Consumer credit information has become so valuable that a showdown is looming over lenders' withholding of certain data from credit bureaus.
In a dispute that has caught the attention of bank regulators and the Federal Trade Commission, consumer lenders are admittedly keeping some account information to themselves. They want to prevent competing marketers from identifying attractive prospects and trying to lure them away.
Some do not disclose auto, personal, mortgage, and other loans made in the hotly contested subprime market. Others omit information about customers with high credit lines and balances.
Lenders who do this account for 50% of the credit card market, said David Gibbons, deputy comptroller of the currency. The practice skews the credit scores upon which banks depend to evaluate creditworthiness and could affect consumers' ability to obtain the best possible loan terms.
Failure to share credit records "may not be explicitly illegal," said John D. Hawke Jr., comptroller of the currency, in a speech at a Consumer Bankers Association conference on June 7. "But it can readily be characterized as unfair (and) abusive."
Mr. Hawke said the Office of the Comptroller of the Currency is working with the Federal Trade Commission and other agencies on a joint supervisory response. He said legislative remedies are an option.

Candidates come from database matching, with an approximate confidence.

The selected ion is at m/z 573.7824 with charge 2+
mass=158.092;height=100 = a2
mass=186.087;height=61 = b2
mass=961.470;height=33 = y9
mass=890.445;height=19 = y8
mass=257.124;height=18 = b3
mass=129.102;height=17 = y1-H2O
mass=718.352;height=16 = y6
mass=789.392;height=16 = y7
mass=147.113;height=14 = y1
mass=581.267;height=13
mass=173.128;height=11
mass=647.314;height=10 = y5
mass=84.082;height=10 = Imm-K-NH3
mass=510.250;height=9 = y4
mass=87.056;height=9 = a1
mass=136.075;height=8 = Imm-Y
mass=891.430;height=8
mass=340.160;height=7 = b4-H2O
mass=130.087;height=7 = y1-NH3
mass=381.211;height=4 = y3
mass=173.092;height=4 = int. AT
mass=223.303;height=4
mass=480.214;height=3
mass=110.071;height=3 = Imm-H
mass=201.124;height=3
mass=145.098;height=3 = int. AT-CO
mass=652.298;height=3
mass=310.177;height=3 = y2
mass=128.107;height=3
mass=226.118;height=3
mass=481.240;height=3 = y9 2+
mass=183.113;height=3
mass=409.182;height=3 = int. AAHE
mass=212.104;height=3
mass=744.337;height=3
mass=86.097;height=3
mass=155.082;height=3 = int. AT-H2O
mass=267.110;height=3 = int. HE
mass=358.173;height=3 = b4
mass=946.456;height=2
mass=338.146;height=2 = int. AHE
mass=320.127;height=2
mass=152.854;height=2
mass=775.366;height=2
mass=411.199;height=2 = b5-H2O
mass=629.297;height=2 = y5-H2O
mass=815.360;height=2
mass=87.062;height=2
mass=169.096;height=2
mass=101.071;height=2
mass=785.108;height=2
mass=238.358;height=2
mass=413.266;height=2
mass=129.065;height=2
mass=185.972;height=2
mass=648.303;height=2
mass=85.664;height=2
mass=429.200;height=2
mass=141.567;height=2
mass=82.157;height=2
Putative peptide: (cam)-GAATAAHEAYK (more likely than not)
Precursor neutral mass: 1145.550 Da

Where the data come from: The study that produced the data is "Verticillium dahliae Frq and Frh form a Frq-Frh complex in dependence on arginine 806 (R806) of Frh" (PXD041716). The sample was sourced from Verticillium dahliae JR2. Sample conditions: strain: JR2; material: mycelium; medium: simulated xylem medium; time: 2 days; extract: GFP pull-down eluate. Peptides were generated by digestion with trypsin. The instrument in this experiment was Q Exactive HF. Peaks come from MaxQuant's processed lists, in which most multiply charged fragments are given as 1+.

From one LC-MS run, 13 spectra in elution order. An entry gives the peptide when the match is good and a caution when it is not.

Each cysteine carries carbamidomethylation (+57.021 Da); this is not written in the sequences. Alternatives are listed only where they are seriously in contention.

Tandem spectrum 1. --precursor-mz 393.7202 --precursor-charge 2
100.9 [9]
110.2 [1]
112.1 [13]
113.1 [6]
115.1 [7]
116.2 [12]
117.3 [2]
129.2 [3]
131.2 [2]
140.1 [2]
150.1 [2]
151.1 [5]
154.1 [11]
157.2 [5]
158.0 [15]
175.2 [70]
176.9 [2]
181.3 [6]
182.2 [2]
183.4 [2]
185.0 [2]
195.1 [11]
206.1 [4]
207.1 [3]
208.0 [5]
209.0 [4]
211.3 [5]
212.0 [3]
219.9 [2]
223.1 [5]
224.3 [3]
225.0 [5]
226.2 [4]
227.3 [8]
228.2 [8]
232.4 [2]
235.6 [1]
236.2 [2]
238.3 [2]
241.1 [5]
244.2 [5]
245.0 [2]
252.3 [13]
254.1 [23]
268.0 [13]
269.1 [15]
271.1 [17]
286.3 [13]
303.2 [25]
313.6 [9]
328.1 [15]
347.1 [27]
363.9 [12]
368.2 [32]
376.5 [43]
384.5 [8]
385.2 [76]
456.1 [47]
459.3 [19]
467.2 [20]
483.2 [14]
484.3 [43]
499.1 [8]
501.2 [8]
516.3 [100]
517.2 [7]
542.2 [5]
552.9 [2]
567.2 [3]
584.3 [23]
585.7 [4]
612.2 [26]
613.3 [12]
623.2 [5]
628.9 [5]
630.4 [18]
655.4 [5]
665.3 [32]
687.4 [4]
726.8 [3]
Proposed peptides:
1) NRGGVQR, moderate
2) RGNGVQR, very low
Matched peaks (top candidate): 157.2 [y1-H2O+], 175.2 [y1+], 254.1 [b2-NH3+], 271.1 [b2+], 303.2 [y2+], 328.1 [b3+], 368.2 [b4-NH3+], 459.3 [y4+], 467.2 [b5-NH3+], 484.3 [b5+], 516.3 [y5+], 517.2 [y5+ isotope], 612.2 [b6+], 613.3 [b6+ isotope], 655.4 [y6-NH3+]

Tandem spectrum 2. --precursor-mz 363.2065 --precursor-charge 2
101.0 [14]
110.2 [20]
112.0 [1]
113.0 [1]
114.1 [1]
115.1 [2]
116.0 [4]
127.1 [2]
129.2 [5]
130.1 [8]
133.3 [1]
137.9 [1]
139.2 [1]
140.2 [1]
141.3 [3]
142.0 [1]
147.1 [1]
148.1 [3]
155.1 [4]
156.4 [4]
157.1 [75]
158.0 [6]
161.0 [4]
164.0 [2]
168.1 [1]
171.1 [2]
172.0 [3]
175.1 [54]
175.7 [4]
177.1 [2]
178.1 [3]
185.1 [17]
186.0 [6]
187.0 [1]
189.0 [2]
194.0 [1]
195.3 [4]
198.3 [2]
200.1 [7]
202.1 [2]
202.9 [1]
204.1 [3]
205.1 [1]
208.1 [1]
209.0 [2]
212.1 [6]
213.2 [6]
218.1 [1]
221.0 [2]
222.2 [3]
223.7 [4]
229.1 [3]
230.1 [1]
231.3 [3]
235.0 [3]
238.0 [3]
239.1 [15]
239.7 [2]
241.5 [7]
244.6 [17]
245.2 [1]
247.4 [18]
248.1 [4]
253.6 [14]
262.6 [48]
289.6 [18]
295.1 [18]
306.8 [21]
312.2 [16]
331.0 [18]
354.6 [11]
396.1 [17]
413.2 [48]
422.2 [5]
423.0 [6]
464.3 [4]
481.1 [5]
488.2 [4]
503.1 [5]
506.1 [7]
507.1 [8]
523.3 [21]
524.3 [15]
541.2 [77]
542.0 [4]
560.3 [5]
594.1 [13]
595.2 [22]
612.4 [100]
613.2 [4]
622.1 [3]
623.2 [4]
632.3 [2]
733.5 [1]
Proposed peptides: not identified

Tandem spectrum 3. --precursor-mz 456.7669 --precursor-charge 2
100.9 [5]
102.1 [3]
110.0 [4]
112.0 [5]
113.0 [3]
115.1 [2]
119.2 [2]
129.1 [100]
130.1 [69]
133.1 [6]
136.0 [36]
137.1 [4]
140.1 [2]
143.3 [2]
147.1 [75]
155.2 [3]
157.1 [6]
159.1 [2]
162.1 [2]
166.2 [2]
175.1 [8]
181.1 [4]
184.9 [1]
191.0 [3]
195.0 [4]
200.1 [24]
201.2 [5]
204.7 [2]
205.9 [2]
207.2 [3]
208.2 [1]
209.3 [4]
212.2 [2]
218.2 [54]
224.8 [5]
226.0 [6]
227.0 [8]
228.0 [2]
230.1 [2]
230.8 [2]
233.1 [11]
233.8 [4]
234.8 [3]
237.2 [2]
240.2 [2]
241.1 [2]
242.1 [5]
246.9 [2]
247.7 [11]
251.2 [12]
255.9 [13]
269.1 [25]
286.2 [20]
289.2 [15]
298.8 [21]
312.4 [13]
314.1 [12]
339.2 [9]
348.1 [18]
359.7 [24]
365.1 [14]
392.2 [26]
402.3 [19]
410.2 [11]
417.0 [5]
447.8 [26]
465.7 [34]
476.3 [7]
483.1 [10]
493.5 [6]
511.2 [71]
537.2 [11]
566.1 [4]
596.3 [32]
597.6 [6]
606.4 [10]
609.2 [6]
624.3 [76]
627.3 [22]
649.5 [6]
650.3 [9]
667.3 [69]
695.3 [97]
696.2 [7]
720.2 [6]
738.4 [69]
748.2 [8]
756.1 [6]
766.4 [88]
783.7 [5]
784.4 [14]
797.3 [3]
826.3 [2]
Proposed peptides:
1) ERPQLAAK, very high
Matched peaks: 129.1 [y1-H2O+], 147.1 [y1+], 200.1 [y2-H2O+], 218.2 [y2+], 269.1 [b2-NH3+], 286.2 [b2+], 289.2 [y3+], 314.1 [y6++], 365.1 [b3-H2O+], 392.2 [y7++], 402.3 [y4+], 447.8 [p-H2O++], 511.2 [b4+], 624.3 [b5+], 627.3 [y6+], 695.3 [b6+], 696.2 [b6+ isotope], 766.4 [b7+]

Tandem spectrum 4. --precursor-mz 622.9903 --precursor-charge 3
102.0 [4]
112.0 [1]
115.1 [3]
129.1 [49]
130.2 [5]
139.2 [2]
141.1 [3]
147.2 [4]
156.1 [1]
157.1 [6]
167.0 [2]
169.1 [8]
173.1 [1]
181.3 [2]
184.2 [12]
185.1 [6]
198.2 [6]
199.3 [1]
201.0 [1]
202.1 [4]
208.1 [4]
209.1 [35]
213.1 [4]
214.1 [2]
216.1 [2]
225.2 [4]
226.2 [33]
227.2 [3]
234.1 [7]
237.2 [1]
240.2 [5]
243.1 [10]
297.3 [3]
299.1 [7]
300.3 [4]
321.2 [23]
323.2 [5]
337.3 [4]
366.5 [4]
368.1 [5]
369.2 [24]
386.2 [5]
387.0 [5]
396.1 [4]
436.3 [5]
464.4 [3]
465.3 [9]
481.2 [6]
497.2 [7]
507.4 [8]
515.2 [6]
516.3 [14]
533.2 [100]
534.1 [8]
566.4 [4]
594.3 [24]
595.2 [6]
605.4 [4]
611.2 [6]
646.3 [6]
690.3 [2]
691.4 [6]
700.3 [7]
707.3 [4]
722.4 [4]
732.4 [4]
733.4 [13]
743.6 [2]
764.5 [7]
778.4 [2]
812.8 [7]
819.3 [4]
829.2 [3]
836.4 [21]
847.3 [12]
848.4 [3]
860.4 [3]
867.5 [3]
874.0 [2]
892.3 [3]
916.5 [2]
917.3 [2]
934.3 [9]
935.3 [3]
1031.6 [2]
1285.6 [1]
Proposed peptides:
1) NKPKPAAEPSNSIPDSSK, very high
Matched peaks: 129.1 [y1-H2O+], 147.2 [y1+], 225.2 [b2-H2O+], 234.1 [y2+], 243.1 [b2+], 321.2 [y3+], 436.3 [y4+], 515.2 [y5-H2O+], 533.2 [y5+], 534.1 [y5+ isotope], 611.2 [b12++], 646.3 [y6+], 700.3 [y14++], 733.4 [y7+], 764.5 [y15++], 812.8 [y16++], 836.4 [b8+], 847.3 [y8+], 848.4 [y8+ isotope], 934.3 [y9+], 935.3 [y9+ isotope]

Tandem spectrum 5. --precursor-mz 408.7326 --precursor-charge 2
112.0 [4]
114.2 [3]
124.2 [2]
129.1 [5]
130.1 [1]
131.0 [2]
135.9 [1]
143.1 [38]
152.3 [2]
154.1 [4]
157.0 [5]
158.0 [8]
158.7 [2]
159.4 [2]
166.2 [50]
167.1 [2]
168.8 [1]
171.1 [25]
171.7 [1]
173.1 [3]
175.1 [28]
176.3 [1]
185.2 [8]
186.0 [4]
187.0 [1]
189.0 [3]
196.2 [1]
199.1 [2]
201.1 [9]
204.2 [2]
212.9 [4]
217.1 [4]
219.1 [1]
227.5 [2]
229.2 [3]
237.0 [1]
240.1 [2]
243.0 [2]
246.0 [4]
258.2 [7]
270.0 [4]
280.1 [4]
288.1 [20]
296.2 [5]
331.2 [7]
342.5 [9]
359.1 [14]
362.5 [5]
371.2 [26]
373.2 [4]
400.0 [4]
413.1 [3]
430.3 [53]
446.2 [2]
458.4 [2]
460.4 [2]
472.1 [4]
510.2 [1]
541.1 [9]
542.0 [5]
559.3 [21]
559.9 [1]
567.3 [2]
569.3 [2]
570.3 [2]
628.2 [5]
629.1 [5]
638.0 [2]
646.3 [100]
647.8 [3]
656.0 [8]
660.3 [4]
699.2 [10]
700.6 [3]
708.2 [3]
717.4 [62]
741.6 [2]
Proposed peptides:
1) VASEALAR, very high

The practice began about two years ago in the subprime market. It coincided roughly with the beginning of a massive merger-consolidation wave in banking that intensified competition.
Data withholding has spread in the last several months, regulators say, with a number of large credit card issuers omitting credit line and balance information. Among those doing so are Citigroup Inc., Discover Financial Services Inc., and Household International.
Discover was one of the first card lenders to stop reporting credit-line data. Katherine Edwards, a spokeswoman for the Morgan Stanley Dean Witter & Co. subsidiary, said the company has withheld credit-line information from credit bureaus for two years.